What's that you say? GIVE away?
Tordotcom Publishing has kindly sent me three (3) ARC (Advance Reader Copy)s of SERVANT MAGE (publication date January 18, 2022).
I’m giving away all three, two (2) domestic (USA) and one (1) international, exclusively to the subscribers of this newsletter.
To enter, read the directions below:
Email me at firstname.lastname@example.org
Subject line: SERVANT MAGE
In the body of the email list your name and address, including country. If you feel inclined, feel free to add something about how great the cover is (the artist is Tommy Arnold) although that is not required.
I WILL NOT SHARE ADDRESSES OR KEEP THEM OR USE THEM FOR ANYTHING ELSE. This is so I have an address on hand so I can expedite sending out the ARCs as soon as winners are drawn. Out of bitter experience because sometimes I’ve emailed a winner and then they never write back, thus creating delays and concerns.
I will accept entries until Sunday 22 August at midnight Hawaii time so I can mail out ARCs to the winners on the following Monday or Tuesday.
Here’s a short essay I wrote about the genesis of the story for Tordotcom to send out to bookseller accounts:
It’s not always easy to pinpoint the genesis of a story idea, but in the case of Servant Mage I can identify the exact seed. Many years ago I watched a BBC historical series called By the Sword Divided. Set during the English Civil War (1642 - 1651), it followed three aristocratic siblings who end up on opposite sides of the war between the Royalists and the Parliamentarians. The costumes and hats were gorgeous, as expected, but in later years I remembered nothing of the plot except one subplot that had to do with a family servant.
As I recall, the young servant turns his coat on his master, who supports the Royalists, and joins the New Model Army of the Parliamentarians. While training and fighting he becomes increasingly radicalized and joins a movement within the army called the Levelers. Eventually he and other Levelers are shot by their own side because their political demands for equality are considered too extreme and dangerous even for people claiming to be reformers.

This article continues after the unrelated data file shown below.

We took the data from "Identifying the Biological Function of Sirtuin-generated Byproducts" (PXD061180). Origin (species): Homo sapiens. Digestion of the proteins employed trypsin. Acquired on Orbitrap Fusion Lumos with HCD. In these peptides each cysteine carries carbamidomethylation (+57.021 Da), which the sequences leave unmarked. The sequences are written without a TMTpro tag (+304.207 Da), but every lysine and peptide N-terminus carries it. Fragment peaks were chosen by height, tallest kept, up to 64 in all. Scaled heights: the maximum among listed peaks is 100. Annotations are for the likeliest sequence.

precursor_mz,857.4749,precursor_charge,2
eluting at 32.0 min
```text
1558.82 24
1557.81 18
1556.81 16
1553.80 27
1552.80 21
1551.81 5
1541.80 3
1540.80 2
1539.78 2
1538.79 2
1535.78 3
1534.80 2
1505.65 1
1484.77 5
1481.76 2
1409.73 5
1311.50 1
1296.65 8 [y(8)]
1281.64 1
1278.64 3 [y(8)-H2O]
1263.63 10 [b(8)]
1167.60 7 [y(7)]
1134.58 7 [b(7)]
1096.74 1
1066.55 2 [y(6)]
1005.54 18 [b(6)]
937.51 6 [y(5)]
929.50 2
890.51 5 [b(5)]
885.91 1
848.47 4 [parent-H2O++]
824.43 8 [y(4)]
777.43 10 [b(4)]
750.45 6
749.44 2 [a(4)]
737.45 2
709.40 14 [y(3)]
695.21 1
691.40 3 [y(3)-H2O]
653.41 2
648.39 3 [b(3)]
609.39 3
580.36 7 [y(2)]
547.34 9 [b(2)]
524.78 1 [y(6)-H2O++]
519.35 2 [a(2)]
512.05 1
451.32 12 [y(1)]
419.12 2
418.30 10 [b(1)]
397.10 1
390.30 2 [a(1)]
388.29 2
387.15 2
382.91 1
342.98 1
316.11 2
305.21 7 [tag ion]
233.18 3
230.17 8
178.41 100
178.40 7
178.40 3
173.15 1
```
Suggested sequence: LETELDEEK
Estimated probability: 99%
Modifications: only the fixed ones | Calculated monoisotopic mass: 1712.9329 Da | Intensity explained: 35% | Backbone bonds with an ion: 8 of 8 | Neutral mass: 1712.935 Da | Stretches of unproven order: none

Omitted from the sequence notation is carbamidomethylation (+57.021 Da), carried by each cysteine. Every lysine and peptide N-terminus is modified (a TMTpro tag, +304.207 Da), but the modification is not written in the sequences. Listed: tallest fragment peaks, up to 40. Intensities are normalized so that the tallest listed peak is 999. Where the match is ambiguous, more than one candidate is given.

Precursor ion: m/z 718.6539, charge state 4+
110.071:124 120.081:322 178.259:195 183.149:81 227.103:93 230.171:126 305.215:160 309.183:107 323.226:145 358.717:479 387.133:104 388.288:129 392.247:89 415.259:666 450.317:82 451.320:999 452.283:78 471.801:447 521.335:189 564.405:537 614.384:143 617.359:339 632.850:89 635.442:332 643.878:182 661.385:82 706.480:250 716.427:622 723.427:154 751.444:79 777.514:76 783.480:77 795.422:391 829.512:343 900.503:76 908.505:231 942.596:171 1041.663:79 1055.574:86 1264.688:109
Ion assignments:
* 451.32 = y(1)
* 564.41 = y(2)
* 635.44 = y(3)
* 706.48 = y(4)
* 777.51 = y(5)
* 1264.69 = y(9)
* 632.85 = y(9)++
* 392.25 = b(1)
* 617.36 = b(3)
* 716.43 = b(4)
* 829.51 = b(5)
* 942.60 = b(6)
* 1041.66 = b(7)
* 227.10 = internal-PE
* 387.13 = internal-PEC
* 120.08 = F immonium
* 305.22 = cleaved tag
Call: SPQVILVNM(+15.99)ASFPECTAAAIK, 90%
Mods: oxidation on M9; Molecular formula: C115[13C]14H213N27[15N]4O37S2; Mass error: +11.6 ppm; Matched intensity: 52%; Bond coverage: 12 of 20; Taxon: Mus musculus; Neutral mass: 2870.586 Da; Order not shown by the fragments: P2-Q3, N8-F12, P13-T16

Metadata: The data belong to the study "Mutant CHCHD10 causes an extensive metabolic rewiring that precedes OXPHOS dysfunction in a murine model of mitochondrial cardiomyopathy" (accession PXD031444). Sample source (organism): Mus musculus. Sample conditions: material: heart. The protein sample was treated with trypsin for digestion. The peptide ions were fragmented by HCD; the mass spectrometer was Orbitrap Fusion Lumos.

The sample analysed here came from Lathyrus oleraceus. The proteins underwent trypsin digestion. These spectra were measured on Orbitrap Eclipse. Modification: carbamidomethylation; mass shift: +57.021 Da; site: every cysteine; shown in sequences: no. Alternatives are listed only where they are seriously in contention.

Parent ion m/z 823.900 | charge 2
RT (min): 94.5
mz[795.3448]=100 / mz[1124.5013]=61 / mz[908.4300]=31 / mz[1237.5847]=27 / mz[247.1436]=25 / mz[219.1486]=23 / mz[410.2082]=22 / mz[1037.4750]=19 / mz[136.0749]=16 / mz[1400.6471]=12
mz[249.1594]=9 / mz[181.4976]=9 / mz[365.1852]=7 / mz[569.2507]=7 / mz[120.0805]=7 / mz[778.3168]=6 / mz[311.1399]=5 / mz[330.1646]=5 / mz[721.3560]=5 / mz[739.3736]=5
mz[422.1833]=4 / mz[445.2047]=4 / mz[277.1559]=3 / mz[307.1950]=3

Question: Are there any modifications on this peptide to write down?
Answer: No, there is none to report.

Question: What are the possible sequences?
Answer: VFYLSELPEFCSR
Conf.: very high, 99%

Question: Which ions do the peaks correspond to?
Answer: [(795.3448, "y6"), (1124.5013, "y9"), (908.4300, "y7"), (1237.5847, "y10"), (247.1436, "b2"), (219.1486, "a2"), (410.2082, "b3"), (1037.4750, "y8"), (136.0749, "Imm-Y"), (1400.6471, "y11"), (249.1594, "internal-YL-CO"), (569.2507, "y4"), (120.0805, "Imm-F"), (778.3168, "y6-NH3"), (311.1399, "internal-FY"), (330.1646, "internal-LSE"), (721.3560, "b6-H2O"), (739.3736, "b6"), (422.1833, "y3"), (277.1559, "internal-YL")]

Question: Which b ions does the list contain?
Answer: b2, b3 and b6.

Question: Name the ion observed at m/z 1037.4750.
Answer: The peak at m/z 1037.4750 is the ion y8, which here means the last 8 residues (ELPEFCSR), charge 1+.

Over the years I have thought a great deal about the servants, laborers, and peasants who in so many political systems aren’t given a choice in what they are required or allowed to do with their lives. When I started making notes for a fantasy with an elaborate system of magic, I decided to set the story in a land torn by a civil war between two factions, the Monarchists and the Liberationists.
A tale of civil war is always powerful and strong, filled with passion and betrayal and people fighting for an old status quo or a new order or against the threat of the same.
But I didn’t want to tell the story of the people who are in power and their well-rewarded supporters. In Servant Mage, I wanted to tell the story of the laborers, peasants, and servants who go about their lives in the shadows, silent on the roads, trying not to be trampled by events, desperate not to be killed. Their lives wouldn’t be changed no matter who ruled.
That’s how I met an indentured servant mage named Fellian as she scrubs the privies at an inn. She’s keeping her head down, determined to survive in the wake of a violent revolution. Yet she’s no opportunist. She knows who she is, where she came from, and what she believes in, and she holds that precious knowledge close to her heart like a lamp to light her path forward. I hope you will enjoy meeting her and following her unexpected journey.
No newsletter complete without Finn.
As always, thank you. I couldn’t do this without you.